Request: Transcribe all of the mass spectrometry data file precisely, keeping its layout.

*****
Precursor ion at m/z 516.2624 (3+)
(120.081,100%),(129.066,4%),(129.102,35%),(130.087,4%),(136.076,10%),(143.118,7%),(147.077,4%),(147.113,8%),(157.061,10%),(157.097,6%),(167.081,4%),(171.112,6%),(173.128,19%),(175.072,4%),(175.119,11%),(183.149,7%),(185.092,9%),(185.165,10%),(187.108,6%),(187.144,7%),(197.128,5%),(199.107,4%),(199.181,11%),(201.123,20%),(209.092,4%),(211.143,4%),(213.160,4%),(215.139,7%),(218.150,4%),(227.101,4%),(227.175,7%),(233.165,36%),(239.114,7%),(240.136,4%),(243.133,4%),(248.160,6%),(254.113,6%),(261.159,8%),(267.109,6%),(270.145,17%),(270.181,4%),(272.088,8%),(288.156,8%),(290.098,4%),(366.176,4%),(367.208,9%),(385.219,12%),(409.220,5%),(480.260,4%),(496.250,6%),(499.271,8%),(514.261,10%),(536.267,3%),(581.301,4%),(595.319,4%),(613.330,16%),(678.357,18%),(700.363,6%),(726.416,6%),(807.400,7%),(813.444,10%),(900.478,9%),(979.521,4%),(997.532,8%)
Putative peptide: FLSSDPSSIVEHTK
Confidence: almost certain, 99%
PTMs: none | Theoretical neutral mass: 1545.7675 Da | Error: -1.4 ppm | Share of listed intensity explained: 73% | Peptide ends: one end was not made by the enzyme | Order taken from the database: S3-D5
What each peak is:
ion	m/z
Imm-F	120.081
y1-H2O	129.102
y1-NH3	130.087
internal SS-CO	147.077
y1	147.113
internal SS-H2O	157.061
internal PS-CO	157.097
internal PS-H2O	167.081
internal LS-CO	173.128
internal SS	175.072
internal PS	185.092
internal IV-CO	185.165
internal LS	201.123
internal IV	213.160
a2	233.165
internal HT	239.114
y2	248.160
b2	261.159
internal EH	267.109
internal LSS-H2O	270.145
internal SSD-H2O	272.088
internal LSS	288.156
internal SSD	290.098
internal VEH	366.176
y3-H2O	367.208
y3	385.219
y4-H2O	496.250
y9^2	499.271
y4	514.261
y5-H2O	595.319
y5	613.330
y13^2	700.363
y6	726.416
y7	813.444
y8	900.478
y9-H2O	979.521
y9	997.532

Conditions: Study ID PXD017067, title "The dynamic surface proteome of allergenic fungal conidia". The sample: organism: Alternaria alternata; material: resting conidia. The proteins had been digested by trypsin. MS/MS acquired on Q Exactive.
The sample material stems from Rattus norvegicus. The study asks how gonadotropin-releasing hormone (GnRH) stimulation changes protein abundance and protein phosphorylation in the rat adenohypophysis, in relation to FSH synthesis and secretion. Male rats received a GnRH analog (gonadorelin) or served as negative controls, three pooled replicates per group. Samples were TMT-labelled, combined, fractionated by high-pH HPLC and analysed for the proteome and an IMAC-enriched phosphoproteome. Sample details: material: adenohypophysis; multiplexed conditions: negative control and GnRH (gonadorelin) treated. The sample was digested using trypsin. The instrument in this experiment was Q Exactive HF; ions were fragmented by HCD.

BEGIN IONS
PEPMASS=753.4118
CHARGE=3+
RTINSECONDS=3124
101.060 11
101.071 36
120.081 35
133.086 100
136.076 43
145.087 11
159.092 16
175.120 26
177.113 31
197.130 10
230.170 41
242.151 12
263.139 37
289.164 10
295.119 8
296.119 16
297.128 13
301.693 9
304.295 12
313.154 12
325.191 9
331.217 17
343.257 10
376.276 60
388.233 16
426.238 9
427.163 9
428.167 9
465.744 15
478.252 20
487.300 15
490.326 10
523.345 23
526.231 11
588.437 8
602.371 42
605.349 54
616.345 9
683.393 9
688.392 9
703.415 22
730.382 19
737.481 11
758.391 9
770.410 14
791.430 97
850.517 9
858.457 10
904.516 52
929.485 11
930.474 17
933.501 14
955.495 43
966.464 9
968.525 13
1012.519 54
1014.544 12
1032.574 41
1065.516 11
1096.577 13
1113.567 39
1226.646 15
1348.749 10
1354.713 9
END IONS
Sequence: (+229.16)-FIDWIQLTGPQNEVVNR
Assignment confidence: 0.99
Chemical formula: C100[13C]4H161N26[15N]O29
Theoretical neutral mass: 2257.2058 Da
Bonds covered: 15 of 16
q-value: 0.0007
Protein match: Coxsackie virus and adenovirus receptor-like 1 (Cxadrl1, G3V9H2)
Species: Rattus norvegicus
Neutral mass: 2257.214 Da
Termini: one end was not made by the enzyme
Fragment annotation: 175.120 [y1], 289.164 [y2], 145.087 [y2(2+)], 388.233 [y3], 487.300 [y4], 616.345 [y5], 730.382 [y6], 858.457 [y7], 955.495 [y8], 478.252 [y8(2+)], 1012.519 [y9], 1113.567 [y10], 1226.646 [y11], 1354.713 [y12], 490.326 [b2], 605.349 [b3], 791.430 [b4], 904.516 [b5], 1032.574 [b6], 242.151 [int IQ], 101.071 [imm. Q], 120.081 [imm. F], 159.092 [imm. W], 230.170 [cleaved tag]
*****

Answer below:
Precursor ion at m/z 516.2624 (3+)
(120.081,100%),(129.066,4%),(129.102,35%),(130.087,4%),(136.076,10%),(143.118,7%),(147.077,4%),(147.113,8%),(157.061,10%),(157.097,6%),(167.081,4%),(171.112,6%),(173.128,19%),(175.072,4%),(175.119,11%),(183.149,7%),(185.092,9%),(185.165,10%),(187.108,6%),(187.144,7%),(197.128,5%),(199.107,4%),(199.181,11%),(201.123,20%),(209.092,4%),(211.143,4%),(213.160,4%),(215.139,7%),(218.150,4%),(227.101,4%),(227.175,7%),(233.165,36%),(239.114,7%),(240.136,4%),(243.133,4%),(248.160,6%),(254.113,6%),(261.159,8%),(267.109,6%),(270.145,17%),(270.181,4%),(272.088,8%),(288.156,8%),(290.098,4%),(366.176,4%),(367.208,9%),(385.219,12%),(409.220,5%),(480.260,4%),(496.250,6%),(499.271,8%),(514.261,10%),(536.267,3%),(581.301,4%),(595.319,4%),(613.330,16%),(678.357,18%),(700.363,6%),(726.416,6%),(807.400,7%),(813.444,10%),(900.478,9%),(979.521,4%),(997.532,8%)
Putative peptide: FLSSDPSSIVEHTK
Confidence: almost certain, 99%
PTMs: none | Theoretical neutral mass: 1545.7675 Da | Error: -1.4 ppm | Share of listed intensity explained: 73% | Peptide ends: one end was not made by the enzyme | Order taken from the database: S3-D5
What each peak is:
ion	m/z
Imm-F	120.081
y1-H2O	129.102
y1-NH3	130.087
internal SS-CO	147.077
y1	147.113
internal SS-H2O	157.061
internal PS-CO	157.097
internal PS-H2O	167.081
internal LS-CO	173.128
internal SS	175.072
internal PS	185.092
internal IV-CO	185.165
internal LS	201.123
internal IV	213.160
a2	233.165
internal HT	239.114
y2	248.160
b2	261.159
internal EH	267.109
internal LSS-H2O	270.145
internal SSD-H2O	272.088
internal LSS	288.156
internal SSD	290.098
internal VEH	366.176
y3-H2O	367.208
y3	385.219
y4-H2O	496.250
y9^2	499.271
y4	514.261
y5-H2O	595.319
y5	613.330
y13^2	700.363
y6	726.416
y7	813.444
y8	900.478
y9-H2O	979.521
y9	997.532

Conditions: Study ID PXD017067, title "The dynamic surface proteome of allergenic fungal conidia". The sample: organism: Alternaria alternata; material: resting conidia. The proteins had been digested by trypsin. MS/MS acquired on Q Exactive.
The sample material stems from Rattus norvegicus. The study asks how gonadotropin-releasing hormone (GnRH) stimulation changes protein abundance and protein phosphorylation in the rat adenohypophysis, in relation to FSH synthesis and secretion. Male rats received a GnRH analog (gonadorelin) or served as negative controls, three pooled replicates per group. Samples were TMT-labelled, combined, fractionated by high-pH HPLC and analysed for the proteome and an IMAC-enriched phosphoproteome. Sample details: material: adenohypophysis; multiplexed conditions: negative control and GnRH (gonadorelin) treated. The sample was digested using trypsin. The instrument in this experiment was Q Exactive HF; ions were fragmented by HCD.

BEGIN IONS
PEPMASS=753.4118
CHARGE=3+
RTINSECONDS=3124
101.060 11
101.071 36
120.081 35
133.086 100
136.076 43
145.087 11
159.092 16
175.120 26
177.113 31
197.130 10
230.170 41
242.151 12
263.139 37
289.164 10
295.119 8
296.119 16
297.128 13
301.693 9
304.295 12
313.154 12
325.191 9
331.217 17
343.257 10
376.276 60
388.233 16
426.238 9
427.163 9
428.167 9
465.744 15
478.252 20
487.300 15
490.326 10
523.345 23
526.231 11
588.437 8
602.371 42
605.349 54
616.345 9
683.393 9
688.392 9
703.415 22
730.382 19
737.481 11
758.391 9
770.410 14
791.430 97
850.517 9
858.457 10
904.516 52
929.485 11
930.474 17
933.501 14
955.495 43
966.464 9
968.525 13
1012.519 54
1014.544 12
1032.574 41
1065.516 11
1096.577 13
1113.567 39
1226.646 15
1348.749 10
1354.713 9
END IONS
Sequence: (+229.16)-FIDWIQLTGPQNEVVNR
Assignment confidence: 0.99
Chemical formula: C100[13C]4H161N26[15N]O29
Theoretical neutral mass: 2257.2058 Da
Bonds covered: 15 of 16
q-value: 0.0007
Protein match: Coxsackie virus and adenovirus receptor-like 1 (Cxadrl1, G3V9H2)
Species: Rattus norvegicus
Neutral mass: 2257.214 Da
Termini: one end was not made by the enzyme
Fragment annotation: 175.120 [y1], 289.164 [y2], 145.087 [y2(2+)], 388.233 [y3], 487.300 [y4], 616.345 [y5], 730.382 [y6], 858.457 [y7], 955.495 [y8], 478.252 [y8(2+)], 1012.519 [y9], 1113.567 [y10], 1226.646 [y11], 1354.713 [y12], 490.326 [b2], 605.349 [b3], 791.430 [b4], 904.516 [b5], 1032.574 [b6], 242.151 [int IQ], 101.071 [imm. Q], 120.081 [imm. F], 159.092 [imm. W], 230.170 [cleaved tag]